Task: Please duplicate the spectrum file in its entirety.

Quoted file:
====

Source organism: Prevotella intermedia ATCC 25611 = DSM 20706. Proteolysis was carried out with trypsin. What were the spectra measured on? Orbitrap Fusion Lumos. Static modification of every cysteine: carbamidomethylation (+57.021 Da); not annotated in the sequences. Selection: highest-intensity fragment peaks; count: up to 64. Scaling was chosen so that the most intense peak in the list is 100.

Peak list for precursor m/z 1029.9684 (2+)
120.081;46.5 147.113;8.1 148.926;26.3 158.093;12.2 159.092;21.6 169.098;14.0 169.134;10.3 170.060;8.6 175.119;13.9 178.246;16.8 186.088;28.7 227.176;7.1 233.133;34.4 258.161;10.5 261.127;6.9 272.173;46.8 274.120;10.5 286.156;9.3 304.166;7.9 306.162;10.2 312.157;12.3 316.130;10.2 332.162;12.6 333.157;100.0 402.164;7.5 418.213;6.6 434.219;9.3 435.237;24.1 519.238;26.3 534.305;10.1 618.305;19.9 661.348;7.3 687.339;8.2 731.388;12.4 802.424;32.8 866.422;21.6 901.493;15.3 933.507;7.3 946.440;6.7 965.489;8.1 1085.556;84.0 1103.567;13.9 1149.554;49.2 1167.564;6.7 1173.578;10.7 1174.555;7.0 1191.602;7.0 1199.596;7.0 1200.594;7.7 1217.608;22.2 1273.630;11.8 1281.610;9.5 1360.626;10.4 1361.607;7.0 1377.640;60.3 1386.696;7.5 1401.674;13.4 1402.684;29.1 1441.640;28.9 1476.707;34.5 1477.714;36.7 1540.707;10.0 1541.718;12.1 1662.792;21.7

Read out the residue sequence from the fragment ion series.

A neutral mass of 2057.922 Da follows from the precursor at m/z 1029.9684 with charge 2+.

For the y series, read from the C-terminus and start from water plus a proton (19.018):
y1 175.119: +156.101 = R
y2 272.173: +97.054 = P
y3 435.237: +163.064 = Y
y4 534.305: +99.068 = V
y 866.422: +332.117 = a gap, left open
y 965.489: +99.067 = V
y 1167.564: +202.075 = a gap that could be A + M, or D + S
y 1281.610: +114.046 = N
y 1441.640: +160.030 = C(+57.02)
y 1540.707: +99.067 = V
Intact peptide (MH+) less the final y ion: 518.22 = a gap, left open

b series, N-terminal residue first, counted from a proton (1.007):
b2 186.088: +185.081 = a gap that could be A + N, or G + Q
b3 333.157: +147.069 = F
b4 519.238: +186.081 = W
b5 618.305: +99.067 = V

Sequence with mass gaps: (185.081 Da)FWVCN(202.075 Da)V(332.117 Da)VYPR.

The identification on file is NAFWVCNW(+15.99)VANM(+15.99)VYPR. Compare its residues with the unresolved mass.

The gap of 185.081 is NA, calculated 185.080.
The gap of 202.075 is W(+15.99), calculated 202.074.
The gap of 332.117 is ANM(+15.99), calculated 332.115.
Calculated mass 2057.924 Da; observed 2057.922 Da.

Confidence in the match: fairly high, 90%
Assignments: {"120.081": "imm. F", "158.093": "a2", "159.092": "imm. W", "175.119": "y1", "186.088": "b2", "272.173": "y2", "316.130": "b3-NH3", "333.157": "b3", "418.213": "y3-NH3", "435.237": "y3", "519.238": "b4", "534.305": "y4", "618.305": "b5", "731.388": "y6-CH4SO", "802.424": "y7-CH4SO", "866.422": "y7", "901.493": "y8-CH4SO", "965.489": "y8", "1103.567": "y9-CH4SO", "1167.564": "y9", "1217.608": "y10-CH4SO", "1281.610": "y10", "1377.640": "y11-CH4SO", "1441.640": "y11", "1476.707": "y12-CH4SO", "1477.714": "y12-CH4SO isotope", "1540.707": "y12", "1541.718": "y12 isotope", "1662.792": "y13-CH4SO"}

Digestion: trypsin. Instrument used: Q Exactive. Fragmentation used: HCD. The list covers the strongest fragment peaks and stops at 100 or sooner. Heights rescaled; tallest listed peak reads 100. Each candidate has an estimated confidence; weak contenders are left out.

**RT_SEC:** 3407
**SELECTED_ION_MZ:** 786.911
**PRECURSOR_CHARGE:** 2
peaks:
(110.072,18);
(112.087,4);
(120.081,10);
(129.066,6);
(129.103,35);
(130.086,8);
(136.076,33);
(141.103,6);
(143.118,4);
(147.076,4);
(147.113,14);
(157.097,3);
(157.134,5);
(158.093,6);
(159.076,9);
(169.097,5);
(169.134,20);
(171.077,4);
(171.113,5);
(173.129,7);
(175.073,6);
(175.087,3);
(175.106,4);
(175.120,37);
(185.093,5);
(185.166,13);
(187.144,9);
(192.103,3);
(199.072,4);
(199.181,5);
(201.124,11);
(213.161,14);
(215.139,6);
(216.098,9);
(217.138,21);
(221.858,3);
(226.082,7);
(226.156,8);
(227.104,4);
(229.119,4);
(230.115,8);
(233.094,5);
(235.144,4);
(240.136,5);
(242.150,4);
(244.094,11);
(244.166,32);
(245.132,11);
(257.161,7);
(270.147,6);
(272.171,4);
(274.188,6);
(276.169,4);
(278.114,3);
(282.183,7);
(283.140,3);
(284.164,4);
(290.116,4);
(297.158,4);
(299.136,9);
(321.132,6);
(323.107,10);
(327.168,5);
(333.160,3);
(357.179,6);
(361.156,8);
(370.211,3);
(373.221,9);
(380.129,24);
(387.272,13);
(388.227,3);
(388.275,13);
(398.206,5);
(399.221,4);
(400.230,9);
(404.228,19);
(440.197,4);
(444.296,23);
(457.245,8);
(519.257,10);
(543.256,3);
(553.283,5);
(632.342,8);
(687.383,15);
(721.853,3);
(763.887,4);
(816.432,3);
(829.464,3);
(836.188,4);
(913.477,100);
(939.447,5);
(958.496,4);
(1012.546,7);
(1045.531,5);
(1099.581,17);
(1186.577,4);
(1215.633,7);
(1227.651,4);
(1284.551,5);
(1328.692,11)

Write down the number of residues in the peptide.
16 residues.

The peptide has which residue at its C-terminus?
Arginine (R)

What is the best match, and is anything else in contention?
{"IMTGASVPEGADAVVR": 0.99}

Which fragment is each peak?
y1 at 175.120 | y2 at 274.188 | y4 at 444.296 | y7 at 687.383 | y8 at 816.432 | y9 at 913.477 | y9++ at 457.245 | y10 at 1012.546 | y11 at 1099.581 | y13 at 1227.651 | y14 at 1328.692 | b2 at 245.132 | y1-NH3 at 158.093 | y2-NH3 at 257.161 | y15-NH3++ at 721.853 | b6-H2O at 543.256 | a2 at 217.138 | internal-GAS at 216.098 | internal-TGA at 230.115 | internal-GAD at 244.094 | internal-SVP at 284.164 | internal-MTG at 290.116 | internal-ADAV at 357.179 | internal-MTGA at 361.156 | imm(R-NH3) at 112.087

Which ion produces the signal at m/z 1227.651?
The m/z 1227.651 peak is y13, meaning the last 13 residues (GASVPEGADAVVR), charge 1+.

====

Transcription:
Source organism: Prevotella intermedia ATCC 25611 = DSM 20706. Proteolysis was carried out with trypsin. What were the spectra measured on? Orbitrap Fusion Lumos. Static modification of every cysteine: carbamidomethylation (+57.021 Da); not annotated in the sequences. Selection: highest-intensity fragment peaks; count: up to 64. Scaling was chosen so that the most intense peak in the list is 100.

Peak list for precursor m/z 1029.9684 (2+)
120.081;46.5 147.113;8.1 148.926;26.3 158.093;12.2 159.092;21.6 169.098;14.0 169.134;10.3 170.060;8.6 175.119;13.9 178.246;16.8 186.088;28.7 227.176;7.1 233.133;34.4 258.161;10.5 261.127;6.9 272.173;46.8 274.120;10.5 286.156;9.3 304.166;7.9 306.162;10.2 312.157;12.3 316.130;10.2 332.162;12.6 333.157;100.0 402.164;7.5 418.213;6.6 434.219;9.3 435.237;24.1 519.238;26.3 534.305;10.1 618.305;19.9 661.348;7.3 687.339;8.2 731.388;12.4 802.424;32.8 866.422;21.6 901.493;15.3 933.507;7.3 946.440;6.7 965.489;8.1 1085.556;84.0 1103.567;13.9 1149.554;49.2 1167.564;6.7 1173.578;10.7 1174.555;7.0 1191.602;7.0 1199.596;7.0 1200.594;7.7 1217.608;22.2 1273.630;11.8 1281.610;9.5 1360.626;10.4 1361.607;7.0 1377.640;60.3 1386.696;7.5 1401.674;13.4 1402.684;29.1 1441.640;28.9 1476.707;34.5 1477.714;36.7 1540.707;10.0 1541.718;12.1 1662.792;21.7

Read out the residue sequence from the fragment ion series.

A neutral mass of 2057.922 Da follows from the precursor at m/z 1029.9684 with charge 2+.

For the y series, read from the C-terminus and start from water plus a proton (19.018):
y1 175.119: +156.101 = R
y2 272.173: +97.054 = P
y3 435.237: +163.064 = Y
y4 534.305: +99.068 = V
y 866.422: +332.117 = a gap, left open
y 965.489: +99.067 = V
y 1167.564: +202.075 = a gap that could be A + M, or D + S
y 1281.610: +114.046 = N
y 1441.640: +160.030 = C(+57.02)
y 1540.707: +99.067 = V
Intact peptide (MH+) less the final y ion: 518.22 = a gap, left open

b series, N-terminal residue first, counted from a proton (1.007):
b2 186.088: +185.081 = a gap that could be A + N, or G + Q
b3 333.157: +147.069 = F
b4 519.238: +186.081 = W
b5 618.305: +99.067 = V

Sequence with mass gaps: (185.081 Da)FWVCN(202.075 Da)V(332.117 Da)VYPR.

The identification on file is NAFWVCNW(+15.99)VANM(+15.99)VYPR. Compare its residues with the unresolved mass.

The gap of 185.081 is NA, calculated 185.080.
The gap of 202.075 is W(+15.99), calculated 202.074.
The gap of 332.117 is ANM(+15.99), calculated 332.115.
Calculated mass 2057.924 Da; observed 2057.922 Da.

Confidence in the match: fairly high, 90%
Assignments: {"120.081": "imm. F", "158.093": "a2", "159.092": "imm. W", "175.119": "y1", "186.088": "b2", "272.173": "y2", "316.130": "b3-NH3", "333.157": "b3", "418.213": "y3-NH3", "435.237": "y3", "519.238": "b4", "534.305": "y4", "618.305": "b5", "731.388": "y6-CH4SO", "802.424": "y7-CH4SO", "866.422": "y7", "901.493": "y8-CH4SO", "965.489": "y8", "1103.567": "y9-CH4SO", "1167.564": "y9", "1217.608": "y10-CH4SO", "1281.610": "y10", "1377.640": "y11-CH4SO", "1441.640": "y11", "1476.707": "y12-CH4SO", "1477.714": "y12-CH4SO isotope", "1540.707": "y12", "1541.718": "y12 isotope", "1662.792": "y13-CH4SO"}

Digestion: trypsin. Instrument used: Q Exactive. Fragmentation used: HCD. The list covers the strongest fragment peaks and stops at 100 or sooner. Heights rescaled; tallest listed peak reads 100. Each candidate has an estimated confidence; weak contenders are left out.

**RT_SEC:** 3407
**SELECTED_ION_MZ:** 786.911
**PRECURSOR_CHARGE:** 2
peaks:
(110.072,18);
(112.087,4);
(120.081,10);
(129.066,6);
(129.103,35);
(130.086,8);
(136.076,33);
(141.103,6);
(143.118,4);
(147.076,4);
(147.113,14);
(157.097,3);
(157.134,5);
(158.093,6);
(159.076,9);
(169.097,5);
(169.134,20);
(171.077,4);
(171.113,5);
(173.129,7);
(175.073,6);
(175.087,3);
(175.106,4);
(175.120,37);
(185.093,5);
(185.166,13);
(187.144,9);
(192.103,3);
(199.072,4);
(199.181,5);
(201.124,11);
(213.161,14);
(215.139,6);
(216.098,9);
(217.138,21);
(221.858,3);
(226.082,7);
(226.156,8);
(227.104,4);
(229.119,4);
(230.115,8);
(233.094,5);
(235.144,4);
(240.136,5);
(242.150,4);
(244.094,11);
(244.166,32);
(245.132,11);
(257.161,7);
(270.147,6);
(272.171,4);
(274.188,6);
(276.169,4);
(278.114,3);
(282.183,7);
(283.140,3);
(284.164,4);
(290.116,4);
(297.158,4);
(299.136,9);
(321.132,6);
(323.107,10);
(327.168,5);
(333.160,3);
(357.179,6);
(361.156,8);
(370.211,3);
(373.221,9);
(380.129,24);
(387.272,13);
(388.227,3);
(388.275,13);
(398.206,5);
(399.221,4);
(400.230,9);
(404.228,19);
(440.197,4);
(444.296,23);
(457.245,8);
(519.257,10);
(543.256,3);
(553.283,5);
(632.342,8);
(687.383,15);
(721.853,3);
(763.887,4);
(816.432,3);
(829.464,3);
(836.188,4);
(913.477,100);
(939.447,5);
(958.496,4);
(1012.546,7);
(1045.531,5);
(1099.581,17);
(1186.577,4);
(1215.633,7);
(1227.651,4);
(1284.551,5);
(1328.692,11)

Write down the number of residues in the peptide.
16 residues.

The peptide has which residue at its C-terminus?
Arginine (R)

What is the best match, and is anything else in contention?
{"IMTGASVPEGADAVVR": 0.99}

Which fragment is each peak?
y1 at 175.120 | y2 at 274.188 | y4 at 444.296 | y7 at 687.383 | y8 at 816.432 | y9 at 913.477 | y9++ at 457.245 | y10 at 1012.546 | y11 at 1099.581 | y13 at 1227.651 | y14 at 1328.692 | b2 at 245.132 | y1-NH3 at 158.093 | y2-NH3 at 257.161 | y15-NH3++ at 721.853 | b6-H2O at 543.256 | a2 at 217.138 | internal-GAS at 216.098 | internal-TGA at 230.115 | internal-GAD at 244.094 | internal-SVP at 284.164 | internal-MTG at 290.116 | internal-ADAV at 357.179 | internal-MTGA at 361.156 | imm(R-NH3) at 112.087

Which ion produces the signal at m/z 1227.651?
The m/z 1227.651 peak is y13, meaning the last 13 residues (GASVPEGADAVVR), charge 1+.